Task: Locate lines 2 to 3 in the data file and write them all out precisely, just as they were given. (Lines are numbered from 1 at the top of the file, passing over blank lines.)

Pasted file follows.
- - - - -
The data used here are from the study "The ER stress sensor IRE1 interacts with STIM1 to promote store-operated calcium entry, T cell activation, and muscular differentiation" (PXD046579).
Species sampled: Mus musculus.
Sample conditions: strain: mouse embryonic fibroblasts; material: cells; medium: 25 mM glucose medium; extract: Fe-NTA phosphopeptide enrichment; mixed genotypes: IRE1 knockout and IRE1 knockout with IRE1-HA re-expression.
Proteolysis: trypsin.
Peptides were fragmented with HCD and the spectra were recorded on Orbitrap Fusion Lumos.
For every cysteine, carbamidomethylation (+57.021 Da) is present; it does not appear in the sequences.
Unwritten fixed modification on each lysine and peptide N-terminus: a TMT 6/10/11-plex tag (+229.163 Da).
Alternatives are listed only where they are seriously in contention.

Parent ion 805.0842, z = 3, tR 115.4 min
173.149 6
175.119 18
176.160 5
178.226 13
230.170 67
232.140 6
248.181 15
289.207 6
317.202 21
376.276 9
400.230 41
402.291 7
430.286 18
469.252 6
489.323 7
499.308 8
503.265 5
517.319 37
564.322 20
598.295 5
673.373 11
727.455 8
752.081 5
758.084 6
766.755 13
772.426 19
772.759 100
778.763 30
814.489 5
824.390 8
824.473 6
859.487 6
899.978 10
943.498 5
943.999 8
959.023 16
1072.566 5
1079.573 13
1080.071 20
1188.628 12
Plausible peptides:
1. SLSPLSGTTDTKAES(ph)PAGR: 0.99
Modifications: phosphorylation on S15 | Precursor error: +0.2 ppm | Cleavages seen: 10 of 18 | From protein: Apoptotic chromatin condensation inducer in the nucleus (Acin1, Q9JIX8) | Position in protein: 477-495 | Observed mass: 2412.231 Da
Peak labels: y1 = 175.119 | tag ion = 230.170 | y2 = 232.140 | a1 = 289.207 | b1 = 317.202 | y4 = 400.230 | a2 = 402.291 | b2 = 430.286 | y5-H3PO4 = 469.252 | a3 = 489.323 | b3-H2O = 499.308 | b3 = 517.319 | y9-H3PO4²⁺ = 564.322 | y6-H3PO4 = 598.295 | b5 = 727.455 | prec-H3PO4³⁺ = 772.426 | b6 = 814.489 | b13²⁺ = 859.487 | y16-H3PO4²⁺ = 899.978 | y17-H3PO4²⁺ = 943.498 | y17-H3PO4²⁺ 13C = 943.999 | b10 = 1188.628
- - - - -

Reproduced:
Species sampled: Mus musculus.
Sample conditions: strain: mouse embryonic fibroblasts; material: cells; medium: 25 mM glucose medium; extract: Fe-NTA phosphopeptide enrichment; mixed genotypes: IRE1 knockout and IRE1 knockout with IRE1-HA re-expression.